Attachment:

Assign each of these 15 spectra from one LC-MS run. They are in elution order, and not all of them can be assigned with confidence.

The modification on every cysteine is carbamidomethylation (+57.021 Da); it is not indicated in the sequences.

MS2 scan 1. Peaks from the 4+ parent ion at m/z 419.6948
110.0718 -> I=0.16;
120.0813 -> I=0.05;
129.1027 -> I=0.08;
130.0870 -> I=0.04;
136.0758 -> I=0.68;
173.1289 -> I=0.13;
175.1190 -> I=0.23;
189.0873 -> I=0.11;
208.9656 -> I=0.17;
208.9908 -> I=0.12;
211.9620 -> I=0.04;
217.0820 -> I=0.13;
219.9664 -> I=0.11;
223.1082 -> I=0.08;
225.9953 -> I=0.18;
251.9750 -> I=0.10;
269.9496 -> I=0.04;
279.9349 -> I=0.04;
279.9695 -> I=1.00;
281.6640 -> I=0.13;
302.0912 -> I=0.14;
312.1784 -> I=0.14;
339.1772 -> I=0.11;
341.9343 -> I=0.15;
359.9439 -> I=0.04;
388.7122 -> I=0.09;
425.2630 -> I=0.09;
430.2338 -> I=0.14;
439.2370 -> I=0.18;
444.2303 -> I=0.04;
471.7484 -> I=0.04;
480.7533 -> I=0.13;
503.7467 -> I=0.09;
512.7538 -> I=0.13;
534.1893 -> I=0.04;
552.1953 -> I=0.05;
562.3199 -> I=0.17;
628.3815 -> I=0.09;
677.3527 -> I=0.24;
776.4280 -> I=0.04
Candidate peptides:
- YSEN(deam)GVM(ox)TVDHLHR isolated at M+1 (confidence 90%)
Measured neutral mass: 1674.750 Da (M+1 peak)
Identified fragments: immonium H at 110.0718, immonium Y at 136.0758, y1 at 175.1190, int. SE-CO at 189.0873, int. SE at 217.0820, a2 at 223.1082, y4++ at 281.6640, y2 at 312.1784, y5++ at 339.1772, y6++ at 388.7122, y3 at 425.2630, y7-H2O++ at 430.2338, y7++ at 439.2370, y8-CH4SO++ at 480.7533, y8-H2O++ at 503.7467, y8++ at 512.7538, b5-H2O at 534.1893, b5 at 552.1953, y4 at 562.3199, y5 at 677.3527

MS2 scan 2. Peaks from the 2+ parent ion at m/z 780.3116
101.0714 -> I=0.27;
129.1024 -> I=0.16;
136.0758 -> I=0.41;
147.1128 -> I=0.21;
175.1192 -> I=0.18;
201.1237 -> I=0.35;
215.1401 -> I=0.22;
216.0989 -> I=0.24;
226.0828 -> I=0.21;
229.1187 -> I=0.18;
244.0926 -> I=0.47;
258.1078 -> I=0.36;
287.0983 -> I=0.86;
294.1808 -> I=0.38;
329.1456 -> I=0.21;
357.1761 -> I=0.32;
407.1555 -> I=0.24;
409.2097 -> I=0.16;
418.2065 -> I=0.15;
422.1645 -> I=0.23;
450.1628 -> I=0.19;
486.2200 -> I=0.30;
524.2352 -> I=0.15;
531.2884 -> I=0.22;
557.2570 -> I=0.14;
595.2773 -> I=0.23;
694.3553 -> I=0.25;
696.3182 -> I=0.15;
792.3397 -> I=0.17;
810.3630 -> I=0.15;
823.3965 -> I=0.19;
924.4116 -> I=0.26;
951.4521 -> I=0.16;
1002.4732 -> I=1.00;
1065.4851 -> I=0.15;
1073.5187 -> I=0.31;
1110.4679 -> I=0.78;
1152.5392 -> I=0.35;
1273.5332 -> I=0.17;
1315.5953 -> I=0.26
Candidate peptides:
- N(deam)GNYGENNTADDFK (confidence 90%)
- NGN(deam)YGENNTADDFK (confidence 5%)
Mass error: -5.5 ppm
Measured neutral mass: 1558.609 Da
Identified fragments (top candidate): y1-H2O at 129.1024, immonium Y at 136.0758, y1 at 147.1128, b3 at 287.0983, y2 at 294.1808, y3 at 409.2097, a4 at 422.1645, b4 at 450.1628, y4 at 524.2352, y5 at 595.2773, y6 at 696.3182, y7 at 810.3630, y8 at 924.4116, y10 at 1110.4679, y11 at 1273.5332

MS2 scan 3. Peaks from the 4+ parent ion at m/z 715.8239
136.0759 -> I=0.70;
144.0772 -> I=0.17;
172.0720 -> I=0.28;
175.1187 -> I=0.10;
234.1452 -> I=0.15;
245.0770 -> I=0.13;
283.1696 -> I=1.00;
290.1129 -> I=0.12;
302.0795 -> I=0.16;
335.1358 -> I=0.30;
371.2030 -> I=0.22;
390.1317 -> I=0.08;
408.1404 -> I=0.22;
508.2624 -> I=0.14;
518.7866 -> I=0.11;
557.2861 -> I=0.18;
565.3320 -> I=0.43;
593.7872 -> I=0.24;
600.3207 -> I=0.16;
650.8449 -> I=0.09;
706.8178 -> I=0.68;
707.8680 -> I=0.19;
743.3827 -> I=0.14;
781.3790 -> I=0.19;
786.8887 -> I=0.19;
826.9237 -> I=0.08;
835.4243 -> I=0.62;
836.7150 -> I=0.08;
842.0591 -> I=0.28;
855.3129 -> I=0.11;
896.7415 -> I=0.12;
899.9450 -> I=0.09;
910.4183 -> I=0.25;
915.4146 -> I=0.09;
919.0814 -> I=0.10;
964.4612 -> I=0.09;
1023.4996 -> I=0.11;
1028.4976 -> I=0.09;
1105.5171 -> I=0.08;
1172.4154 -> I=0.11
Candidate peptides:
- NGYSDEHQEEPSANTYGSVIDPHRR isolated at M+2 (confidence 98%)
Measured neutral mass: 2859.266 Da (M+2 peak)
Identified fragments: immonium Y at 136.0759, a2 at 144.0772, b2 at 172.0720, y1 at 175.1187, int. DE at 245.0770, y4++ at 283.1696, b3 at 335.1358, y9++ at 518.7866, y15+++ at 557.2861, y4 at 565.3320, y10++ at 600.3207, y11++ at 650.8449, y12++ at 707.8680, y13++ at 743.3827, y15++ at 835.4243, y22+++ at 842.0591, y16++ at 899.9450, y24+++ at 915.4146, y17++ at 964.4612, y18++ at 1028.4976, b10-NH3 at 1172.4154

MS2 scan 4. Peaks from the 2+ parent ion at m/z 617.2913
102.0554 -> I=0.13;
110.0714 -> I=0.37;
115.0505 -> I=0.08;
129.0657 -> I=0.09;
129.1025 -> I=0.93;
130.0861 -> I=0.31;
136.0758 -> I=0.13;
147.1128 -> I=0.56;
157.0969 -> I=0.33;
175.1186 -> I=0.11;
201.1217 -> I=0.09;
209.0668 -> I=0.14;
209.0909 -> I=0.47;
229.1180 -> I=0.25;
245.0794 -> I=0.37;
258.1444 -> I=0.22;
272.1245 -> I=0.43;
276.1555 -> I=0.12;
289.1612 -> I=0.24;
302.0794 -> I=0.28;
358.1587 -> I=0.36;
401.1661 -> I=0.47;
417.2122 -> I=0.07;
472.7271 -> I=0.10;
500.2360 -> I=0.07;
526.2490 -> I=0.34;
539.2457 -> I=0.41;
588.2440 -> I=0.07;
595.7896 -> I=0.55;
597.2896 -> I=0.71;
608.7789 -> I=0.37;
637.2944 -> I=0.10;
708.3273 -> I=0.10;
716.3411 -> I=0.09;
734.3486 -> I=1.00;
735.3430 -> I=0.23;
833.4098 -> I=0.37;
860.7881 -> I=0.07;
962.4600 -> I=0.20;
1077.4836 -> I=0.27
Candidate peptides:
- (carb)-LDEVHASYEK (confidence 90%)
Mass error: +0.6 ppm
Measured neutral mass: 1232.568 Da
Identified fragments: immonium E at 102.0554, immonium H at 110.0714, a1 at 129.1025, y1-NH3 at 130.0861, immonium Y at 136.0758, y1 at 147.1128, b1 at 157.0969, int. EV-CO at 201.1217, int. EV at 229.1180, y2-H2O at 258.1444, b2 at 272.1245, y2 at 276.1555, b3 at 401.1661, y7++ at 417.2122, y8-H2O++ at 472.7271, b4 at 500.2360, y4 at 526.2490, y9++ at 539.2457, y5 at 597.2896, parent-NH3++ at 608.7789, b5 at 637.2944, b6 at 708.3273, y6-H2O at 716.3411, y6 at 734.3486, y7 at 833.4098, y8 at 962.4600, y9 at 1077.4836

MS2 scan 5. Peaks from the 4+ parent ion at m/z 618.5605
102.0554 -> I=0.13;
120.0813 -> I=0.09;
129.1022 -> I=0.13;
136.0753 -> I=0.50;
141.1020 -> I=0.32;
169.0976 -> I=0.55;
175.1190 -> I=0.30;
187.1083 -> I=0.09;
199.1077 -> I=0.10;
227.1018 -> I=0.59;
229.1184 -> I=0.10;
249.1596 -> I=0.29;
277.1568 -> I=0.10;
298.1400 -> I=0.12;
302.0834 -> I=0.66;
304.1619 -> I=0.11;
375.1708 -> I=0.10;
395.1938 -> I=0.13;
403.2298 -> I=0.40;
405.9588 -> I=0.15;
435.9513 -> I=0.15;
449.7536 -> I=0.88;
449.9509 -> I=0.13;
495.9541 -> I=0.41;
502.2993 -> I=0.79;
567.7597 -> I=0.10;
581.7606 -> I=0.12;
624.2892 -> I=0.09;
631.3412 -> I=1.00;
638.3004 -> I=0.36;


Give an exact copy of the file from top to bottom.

Assign each of these 15 spectra from one LC-MS run. They are in elution order, and not all of them can be assigned with confidence.

The modification on every cysteine is carbamidomethylation (+57.021 Da); it is not indicated in the sequences.

MS2 scan 1. Peaks from the 4+ parent ion at m/z 419.6948
110.0718 -> I=0.16;
120.0813 -> I=0.05;
129.1027 -> I=0.08;
130.0870 -> I=0.04;
136.0758 -> I=0.68;
173.1289 -> I=0.13;
175.1190 -> I=0.23;
189.0873 -> I=0.11;
208.9656 -> I=0.17;
208.9908 -> I=0.12;
211.9620 -> I=0.04;
217.0820 -> I=0.13;
219.9664 -> I=0.11;
223.1082 -> I=0.08;
225.9953 -> I=0.18;
251.9750 -> I=0.10;
269.9496 -> I=0.04;
279.9349 -> I=0.04;
279.9695 -> I=1.00;
281.6640 -> I=0.13;
302.0912 -> I=0.14;
312.1784 -> I=0.14;
339.1772 -> I=0.11;
341.9343 -> I=0.15;
359.9439 -> I=0.04;
388.7122 -> I=0.09;
425.2630 -> I=0.09;
430.2338 -> I=0.14;
439.2370 -> I=0.18;
444.2303 -> I=0.04;
471.7484 -> I=0.04;
480.7533 -> I=0.13;
503.7467 -> I=0.09;
512.7538 -> I=0.13;
534.1893 -> I=0.04;
552.1953 -> I=0.05;
562.3199 -> I=0.17;
628.3815 -> I=0.09;
677.3527 -> I=0.24;
776.4280 -> I=0.04
Candidate peptides:
- YSEN(deam)GVM(ox)TVDHLHR isolated at M+1 (confidence 90%)
Measured neutral mass: 1674.750 Da (M+1 peak)
Identified fragments: immonium H at 110.0718, immonium Y at 136.0758, y1 at 175.1190, int. SE-CO at 189.0873, int. SE at 217.0820, a2 at 223.1082, y4++ at 281.6640, y2 at 312.1784, y5++ at 339.1772, y6++ at 388.7122, y3 at 425.2630, y7-H2O++ at 430.2338, y7++ at 439.2370, y8-CH4SO++ at 480.7533, y8-H2O++ at 503.7467, y8++ at 512.7538, b5-H2O at 534.1893, b5 at 552.1953, y4 at 562.3199, y5 at 677.3527

MS2 scan 2. Peaks from the 2+ parent ion at m/z 780.3116
101.0714 -> I=0.27;
129.1024 -> I=0.16;
136.0758 -> I=0.41;
147.1128 -> I=0.21;
175.1192 -> I=0.18;
201.1237 -> I=0.35;
215.1401 -> I=0.22;
216.0989 -> I=0.24;
226.0828 -> I=0.21;
229.1187 -> I=0.18;
244.0926 -> I=0.47;
258.1078 -> I=0.36;
287.0983 -> I=0.86;
294.1808 -> I=0.38;
329.1456 -> I=0.21;
357.1761 -> I=0.32;
407.1555 -> I=0.24;
409.2097 -> I=0.16;
418.2065 -> I=0.15;
422.1645 -> I=0.23;
450.1628 -> I=0.19;
486.2200 -> I=0.30;
524.2352 -> I=0.15;
531.2884 -> I=0.22;
557.2570 -> I=0.14;
595.2773 -> I=0.23;
694.3553 -> I=0.25;
696.3182 -> I=0.15;
792.3397 -> I=0.17;
810.3630 -> I=0.15;
823.3965 -> I=0.19;
924.4116 -> I=0.26;
951.4521 -> I=0.16;
1002.4732 -> I=1.00;
1065.4851 -> I=0.15;
1073.5187 -> I=0.31;
1110.4679 -> I=0.78;
1152.5392 -> I=0.35;
1273.5332 -> I=0.17;
1315.5953 -> I=0.26
Candidate peptides:
- N(deam)GNYGENNTADDFK (confidence 90%)
- NGN(deam)YGENNTADDFK (confidence 5%)
Mass error: -5.5 ppm
Measured neutral mass: 1558.609 Da
Identified fragments (top candidate): y1-H2O at 129.1024, immonium Y at 136.0758, y1 at 147.1128, b3 at 287.0983, y2 at 294.1808, y3 at 409.2097, a4 at 422.1645, b4 at 450.1628, y4 at 524.2352, y5 at 595.2773, y6 at 696.3182, y7 at 810.3630, y8 at 924.4116, y10 at 1110.4679, y11 at 1273.5332

MS2 scan 3. Peaks from the 4+ parent ion at m/z 715.8239
136.0759 -> I=0.70;
144.0772 -> I=0.17;
172.0720 -> I=0.28;
175.1187 -> I=0.10;
234.1452 -> I=0.15;
245.0770 -> I=0.13;
283.1696 -> I=1.00;
290.1129 -> I=0.12;
302.0795 -> I=0.16;
335.1358 -> I=0.30;
371.2030 -> I=0.22;
390.1317 -> I=0.08;
408.1404 -> I=0.22;
508.2624 -> I=0.14;
518.7866 -> I=0.11;
557.2861 -> I=0.18;
565.3320 -> I=0.43;
593.7872 -> I=0.24;
600.3207 -> I=0.16;
650.8449 -> I=0.09;
706.8178 -> I=0.68;
707.8680 -> I=0.19;
743.3827 -> I=0.14;
781.3790 -> I=0.19;
786.8887 -> I=0.19;
826.9237 -> I=0.08;
835.4243 -> I=0.62;
836.7150 -> I=0.08;
842.0591 -> I=0.28;
855.3129 -> I=0.11;
896.7415 -> I=0.12;
899.9450 -> I=0.09;
910.4183 -> I=0.25;
915.4146 -> I=0.09;
919.0814 -> I=0.10;
964.4612 -> I=0.09;
1023.4996 -> I=0.11;
1028.4976 -> I=0.09;
1105.5171 -> I=0.08;
1172.4154 -> I=0.11
Candidate peptides:
- NGYSDEHQEEPSANTYGSVIDPHRR isolated at M+2 (confidence 98%)
Measured neutral mass: 2859.266 Da (M+2 peak)
Identified fragments: immonium Y at 136.0759, a2 at 144.0772, b2 at 172.0720, y1 at 175.1187, int. DE at 245.0770, y4++ at 283.1696, b3 at 335.1358, y9++ at 518.7866, y15+++ at 557.2861, y4 at 565.3320, y10++ at 600.3207, y11++ at 650.8449, y12++ at 707.8680, y13++ at 743.3827, y15++ at 835.4243, y22+++ at 842.0591, y16++ at 899.9450, y24+++ at 915.4146, y17++ at 964.4612, y18++ at 1028.4976, b10-NH3 at 1172.4154

MS2 scan 4. Peaks from the 2+ parent ion at m/z 617.2913
102.0554 -> I=0.13;
110.0714 -> I=0.37;
115.0505 -> I=0.08;
129.0657 -> I=0.09;
129.1025 -> I=0.93;
130.0861 -> I=0.31;
136.0758 -> I=0.13;
147.1128 -> I=0.56;
157.0969 -> I=0.33;
175.1186 -> I=0.11;
201.1217 -> I=0.09;
209.0668 -> I=0.14;
209.0909 -> I=0.47;
229.1180 -> I=0.25;
245.0794 -> I=0.37;
258.1444 -> I=0.22;
272.1245 -> I=0.43;
276.1555 -> I=0.12;
289.1612 -> I=0.24;
302.0794 -> I=0.28;
358.1587 -> I=0.36;
401.1661 -> I=0.47;
417.2122 -> I=0.07;
472.7271 -> I=0.10;
500.2360 -> I=0.07;
526.2490 -> I=0.34;
539.2457 -> I=0.41;
588.2440 -> I=0.07;
595.7896 -> I=0.55;
597.2896 -> I=0.71;
608.7789 -> I=0.37;
637.2944 -> I=0.10;
708.3273 -> I=0.10;
716.3411 -> I=0.09;
734.3486 -> I=1.00;
735.3430 -> I=0.23;
833.4098 -> I=0.37;
860.7881 -> I=0.07;
962.4600 -> I=0.20;
1077.4836 -> I=0.27
Candidate peptides:
- (carb)-LDEVHASYEK (confidence 90%)
Mass error: +0.6 ppm
Measured neutral mass: 1232.568 Da
Identified fragments: immonium E at 102.0554, immonium H at 110.0714, a1 at 129.1025, y1-NH3 at 130.0861, immonium Y at 136.0758, y1 at 147.1128, b1 at 157.0969, int. EV-CO at 201.1217, int. EV at 229.1180, y2-H2O at 258.1444, b2 at 272.1245, y2 at 276.1555, b3 at 401.1661, y7++ at 417.2122, y8-H2O++ at 472.7271, b4 at 500.2360, y4 at 526.2490, y9++ at 539.2457, y5 at 597.2896, parent-NH3++ at 608.7789, b5 at 637.2944, b6 at 708.3273, y6-H2O at 716.3411, y6 at 734.3486, y7 at 833.4098, y8 at 962.4600, y9 at 1077.4836

MS2 scan 5. Peaks from the 4+ parent ion at m/z 618.5605
102.0554 -> I=0.13;
120.0813 -> I=0.09;
129.1022 -> I=0.13;
136.0753 -> I=0.50;
141.1020 -> I=0.32;
169.0976 -> I=0.55;
175.1190 -> I=0.30;
187.1083 -> I=0.09;
199.1077 -> I=0.10;
227.1018 -> I=0.59;
229.1184 -> I=0.10;
249.1596 -> I=0.29;
277.1568 -> I=0.10;
298.1400 -> I=0.12;
302.0834 -> I=0.66;
304.1619 -> I=0.11;
375.1708 -> I=0.10;
395.1938 -> I=0.13;
403.2298 -> I=0.40;
405.9588 -> I=0.15;
435.9513 -> I=0.15;
449.7536 -> I=0.88;
449.9509 -> I=0.13;
495.9541 -> I=0.41;
502.2993 -> I=0.79;
567.7597 -> I=0.10;
581.7606 -> I=0.12;
624.2892 -> I=0.09;
631.3412 -> I=1.00;
638.3004 -> I=0.36;